Bravo, Barack, for telling the world
It’s not hard to be angry these days. Pick up a newspaper and read about the latest bailout scandal. Outrageous bonuses, anyone? Take a blood pressure pill if you’re still opening your 401k statements.
I’m writing this after reading the March issue of the AARP Bulletin and, yes, I’m P.O.-ed. It has nothing to do with the quality of the publication, which is excellent, but everything to do with the stories contained within. For years, I’ve thought that the concept of staying in one’s home with the help of home medical equipment and services made so much sense that no one could possibly be against it - except every bureaucrat who wants to achieve scorable savings in yet another attempt to “fix” health care.
The AARP Bulletin’s editor’s column focuses on the new president’s pledge to reform health care. It notes that Barack Obama had intimate experience with the system: As his mother lay dying of cancer, she was arguing with insurance companies about coverage. His beloved grandmother was able to stay in her Honolulu apartment with some “modest help … that cost the system much less than if she’d gone into a long-term care facility.” Those are the president’s words.
Bravo, Barack, for telling the world what we’ve known all along: Home care is part of the answer to intelligent healthcare reform.
Turn the page and read a horrifying story about the super-resistant infections that kill 90,000 Americans annually. The take-away: “Get the hell out of that hospital bed and go home ASAP.” A variety of therapies are available at home now, and they cost a whole lot less there. I’m also betting that the chances of contracting MRSA or clostridium difficile decrease exponentially when sleeping in one’s own bed and using one’s own bathroom.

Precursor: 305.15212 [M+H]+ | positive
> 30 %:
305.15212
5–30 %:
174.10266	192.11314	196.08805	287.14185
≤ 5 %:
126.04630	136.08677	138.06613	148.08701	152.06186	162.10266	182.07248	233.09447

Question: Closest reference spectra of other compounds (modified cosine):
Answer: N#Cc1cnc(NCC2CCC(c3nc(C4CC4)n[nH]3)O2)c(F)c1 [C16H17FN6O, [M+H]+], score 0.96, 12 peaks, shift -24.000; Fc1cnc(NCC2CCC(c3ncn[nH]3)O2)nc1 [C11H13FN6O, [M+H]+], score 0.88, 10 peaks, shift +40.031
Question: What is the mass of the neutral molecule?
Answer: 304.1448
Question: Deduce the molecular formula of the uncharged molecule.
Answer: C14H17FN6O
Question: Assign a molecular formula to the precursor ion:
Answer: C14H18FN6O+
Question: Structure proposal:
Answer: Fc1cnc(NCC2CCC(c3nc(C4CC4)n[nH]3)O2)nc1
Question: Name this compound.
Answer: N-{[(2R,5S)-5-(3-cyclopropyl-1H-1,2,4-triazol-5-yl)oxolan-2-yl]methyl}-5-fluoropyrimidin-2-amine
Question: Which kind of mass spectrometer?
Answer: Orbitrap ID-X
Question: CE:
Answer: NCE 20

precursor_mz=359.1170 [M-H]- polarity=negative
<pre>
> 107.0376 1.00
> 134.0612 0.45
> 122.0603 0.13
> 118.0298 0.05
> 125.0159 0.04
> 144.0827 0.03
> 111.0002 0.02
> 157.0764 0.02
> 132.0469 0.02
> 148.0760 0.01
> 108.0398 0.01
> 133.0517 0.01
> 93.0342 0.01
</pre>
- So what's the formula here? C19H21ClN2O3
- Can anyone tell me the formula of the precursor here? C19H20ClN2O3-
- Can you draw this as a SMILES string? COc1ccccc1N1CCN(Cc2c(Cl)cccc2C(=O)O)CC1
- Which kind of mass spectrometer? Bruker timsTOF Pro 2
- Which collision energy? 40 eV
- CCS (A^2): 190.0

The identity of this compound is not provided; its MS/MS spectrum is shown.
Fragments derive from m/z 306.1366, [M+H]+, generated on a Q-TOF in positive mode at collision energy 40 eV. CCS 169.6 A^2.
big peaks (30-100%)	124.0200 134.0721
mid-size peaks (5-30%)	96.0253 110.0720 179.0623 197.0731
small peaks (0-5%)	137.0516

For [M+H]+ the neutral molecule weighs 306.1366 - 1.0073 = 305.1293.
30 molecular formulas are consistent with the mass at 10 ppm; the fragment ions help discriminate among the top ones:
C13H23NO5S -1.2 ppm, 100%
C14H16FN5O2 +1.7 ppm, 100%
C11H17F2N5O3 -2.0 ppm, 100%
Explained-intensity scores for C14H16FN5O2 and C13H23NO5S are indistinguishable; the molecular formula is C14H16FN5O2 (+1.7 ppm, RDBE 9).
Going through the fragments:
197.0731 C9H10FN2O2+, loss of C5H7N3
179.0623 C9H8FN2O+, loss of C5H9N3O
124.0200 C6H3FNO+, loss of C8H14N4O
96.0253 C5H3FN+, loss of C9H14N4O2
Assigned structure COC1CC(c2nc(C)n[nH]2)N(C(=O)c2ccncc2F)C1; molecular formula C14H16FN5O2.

Keep reading and grab a box of tissues for “Oh, Lord, Don’t Put Me in a Nursing Home,” a heart-wrenching story, complete with personal anecdotes, about the effects of cuts to Medicaid and elder care programs across the U.S. as cash-strapped states slash human services budgets.
Not surprisingly, AARP research reveals that nine out of 10 older Americans prefer their own homes to nursing facilities. “Florida’s Community Care for the Elderly, for example, spends about $5,000 a year to help one older person remain in her home; more extensive state Medicaid home services cost $8,000 per person, and the average cost of a Florida nursing home is $65,000,” writes author Barbara Basler.
Forgive the cliché, but somebody needs to do the math.
The healthcare system is broken, and it needs to be fixed. Congress should read the AARP Bulletin and see if its members come to the same conclusion I did: People want to live in their homes as long as possible. Home medical equipment, services and programs are a large part of the solution. So is the nascent home modifications market.
We’re cost-efficient, we allow people to be as well as they can be considering their condition, and they can live happily in their homes. What part of that concept doesn’t make sense?
Carolyn Cole is vice president-corporate communications for VGM Group, Inc.